I just finished hosting the first edition of Serendib Quiz, a new live quizzing event in Sri Lanka.
Here’s a short promo text we produced just after the event:
A team of private individuals, called the ‘Invictus Team’, emerged overall winners at the inaugural Serendib Quiz held at the Galadari Hotel, Colombo, on 29 July 2012.
Invictus beat 40 other teams from all over Sri Lanka to win the top prize of Rs. 100,000 and the specially designed Serendib Quiz glass trophy.
Two other individual teams – Chamara Sumanapala’s Team and Imran Furkan’s Team – secured second and third places respectively.
A total of 205 players, in 41 teams, took part in this live quizzing event compiled and hosted by Nalaka Gunawardene, a leading quizzing professional. Participants’ ages ranged from 13 to 65 years. Many teams came from schools, banks and private companies while a number of quiz enthusiasts competed as private teams.
The team representing Dharmaraja College, Kandy, was the winner in the educational category, followed by Ananda College and the Royal College A Team. All members of these teams received British Council Library gold memberships, in addition to book vouchers and books.
Srilankan Airlines came first in the corporate category, while Seylan Bank was the winner in among banks and financial institutions.
Serendib Quiz was organised by Quiz World (Pvt) Limited and sponsored by Commercial Credit PLC in partnership with Sarasavi Bookshop (Pvt) Limited, Fast Ads (Pvt) Limited, the British Council, BT Options, TVE Asia Pacific and Kent Holdings.
Serendib Quiz involved 50 questions from all areas of knowledge, local and global, presented in five rounds. Contestants worked simultaneously in teams to write out answers that were immediately marked by a three-member judging panel.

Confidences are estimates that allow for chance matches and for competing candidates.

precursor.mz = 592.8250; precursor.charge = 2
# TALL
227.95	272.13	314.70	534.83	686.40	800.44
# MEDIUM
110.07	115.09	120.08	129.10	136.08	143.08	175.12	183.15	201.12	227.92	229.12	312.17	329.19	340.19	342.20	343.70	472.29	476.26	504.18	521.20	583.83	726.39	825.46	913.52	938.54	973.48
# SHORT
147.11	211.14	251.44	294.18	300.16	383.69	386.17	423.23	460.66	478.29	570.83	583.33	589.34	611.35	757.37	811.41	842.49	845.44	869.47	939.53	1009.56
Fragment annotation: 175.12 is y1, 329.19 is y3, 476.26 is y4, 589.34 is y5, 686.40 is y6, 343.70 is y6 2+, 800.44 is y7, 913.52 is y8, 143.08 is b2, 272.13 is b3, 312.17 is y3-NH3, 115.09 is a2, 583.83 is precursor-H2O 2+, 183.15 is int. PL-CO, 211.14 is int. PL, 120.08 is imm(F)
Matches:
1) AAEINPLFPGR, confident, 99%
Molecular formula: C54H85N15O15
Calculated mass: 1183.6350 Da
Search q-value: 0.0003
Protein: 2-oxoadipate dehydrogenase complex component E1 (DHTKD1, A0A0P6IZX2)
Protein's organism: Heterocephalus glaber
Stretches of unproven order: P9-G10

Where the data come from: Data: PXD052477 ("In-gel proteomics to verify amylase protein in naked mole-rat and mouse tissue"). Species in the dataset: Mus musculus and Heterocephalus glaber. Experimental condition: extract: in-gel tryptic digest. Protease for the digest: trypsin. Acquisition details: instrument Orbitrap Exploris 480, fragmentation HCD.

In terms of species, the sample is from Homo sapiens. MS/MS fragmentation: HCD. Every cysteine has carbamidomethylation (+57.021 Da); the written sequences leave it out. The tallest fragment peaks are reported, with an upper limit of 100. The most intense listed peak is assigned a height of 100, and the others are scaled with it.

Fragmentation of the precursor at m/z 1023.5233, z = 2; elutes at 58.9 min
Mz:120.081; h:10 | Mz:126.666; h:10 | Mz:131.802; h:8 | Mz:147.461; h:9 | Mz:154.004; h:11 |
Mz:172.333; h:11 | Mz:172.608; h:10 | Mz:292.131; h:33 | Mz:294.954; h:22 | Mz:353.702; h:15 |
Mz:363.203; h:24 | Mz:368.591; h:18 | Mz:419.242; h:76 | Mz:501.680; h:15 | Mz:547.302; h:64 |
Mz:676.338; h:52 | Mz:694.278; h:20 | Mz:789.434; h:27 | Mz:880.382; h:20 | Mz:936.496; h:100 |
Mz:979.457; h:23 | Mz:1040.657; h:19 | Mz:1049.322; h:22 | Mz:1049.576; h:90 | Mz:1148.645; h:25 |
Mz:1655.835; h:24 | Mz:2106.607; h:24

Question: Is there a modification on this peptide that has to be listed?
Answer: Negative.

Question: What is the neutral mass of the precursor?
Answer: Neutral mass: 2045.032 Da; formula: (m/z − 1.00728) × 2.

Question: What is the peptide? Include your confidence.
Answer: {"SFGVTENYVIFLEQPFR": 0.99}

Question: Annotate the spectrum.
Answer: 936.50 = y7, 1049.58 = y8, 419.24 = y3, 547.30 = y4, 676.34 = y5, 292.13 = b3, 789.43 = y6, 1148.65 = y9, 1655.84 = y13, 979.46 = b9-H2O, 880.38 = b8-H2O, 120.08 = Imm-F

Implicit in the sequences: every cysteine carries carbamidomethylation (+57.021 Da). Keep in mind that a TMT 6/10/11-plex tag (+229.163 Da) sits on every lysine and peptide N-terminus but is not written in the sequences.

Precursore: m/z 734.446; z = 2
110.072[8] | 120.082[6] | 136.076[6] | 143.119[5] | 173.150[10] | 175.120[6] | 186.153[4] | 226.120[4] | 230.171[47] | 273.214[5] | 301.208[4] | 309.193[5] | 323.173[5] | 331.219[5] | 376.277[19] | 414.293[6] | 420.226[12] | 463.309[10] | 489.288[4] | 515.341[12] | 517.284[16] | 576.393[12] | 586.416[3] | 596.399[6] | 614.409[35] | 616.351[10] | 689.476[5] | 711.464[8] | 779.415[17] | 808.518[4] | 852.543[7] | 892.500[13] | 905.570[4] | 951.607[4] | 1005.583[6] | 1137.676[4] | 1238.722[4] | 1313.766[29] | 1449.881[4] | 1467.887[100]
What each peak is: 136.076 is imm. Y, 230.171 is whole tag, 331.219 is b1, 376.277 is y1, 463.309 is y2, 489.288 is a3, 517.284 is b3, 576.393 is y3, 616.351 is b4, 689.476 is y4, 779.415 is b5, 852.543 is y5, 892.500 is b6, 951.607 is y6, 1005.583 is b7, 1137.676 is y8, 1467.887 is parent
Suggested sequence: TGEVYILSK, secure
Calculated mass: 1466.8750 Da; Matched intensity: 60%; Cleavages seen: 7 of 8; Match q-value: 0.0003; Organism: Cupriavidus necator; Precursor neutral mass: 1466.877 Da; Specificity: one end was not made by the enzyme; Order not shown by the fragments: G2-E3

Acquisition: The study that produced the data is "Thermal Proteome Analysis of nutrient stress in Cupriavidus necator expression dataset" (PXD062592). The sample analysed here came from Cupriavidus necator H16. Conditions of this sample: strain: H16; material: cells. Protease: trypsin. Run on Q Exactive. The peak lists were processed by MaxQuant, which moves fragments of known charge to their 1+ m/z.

Text of my ‘When Worlds Collide’ column published in Ceylon Today Sunday newspaper on 29 July 2012
By the time you read this, London Olympics 2012 would have started with an opening ceremony showcasing the best of Britain. Themed as ‘Isles of Wonder’, it was put together under the overall direction of Oscar award winning British filmmaker Danny Boyle (who directed Slumdog Millionaire).
Four years ago, the Chinese film director, producer and writer Zhang Yimou was in charge of the opening and closing ceremonies of the Beijing Olympics.
Such mixing of sports and show biz is an indicator of how much is at stake. Every host city tries to outdo previous ones in staging an event that combines sportsmanship, performing arts and visual wizardry.
Those spectators who pay top-Dollar (or Pound) prices for stadium tickets are only a small part of the intended audience. Thanks to the vast outreach…
Buckminster Fuller, the visionary American engineer and designer who used challenge his audiences saying: “There’s no energy shortage; there’s no energy crisis; there’s a crisis of ignorance.”
In this episode of Malima (New Directions in Innovation), a Sinhala language TV series on science, technology and innovation, we feature a wide-ranging interview on how innovation can find solutions to the energy crisis.
Produced by Suminda Thilakasena and hosted by science writer Nalaka Gunawardene, this show interviews two Lankan specialists: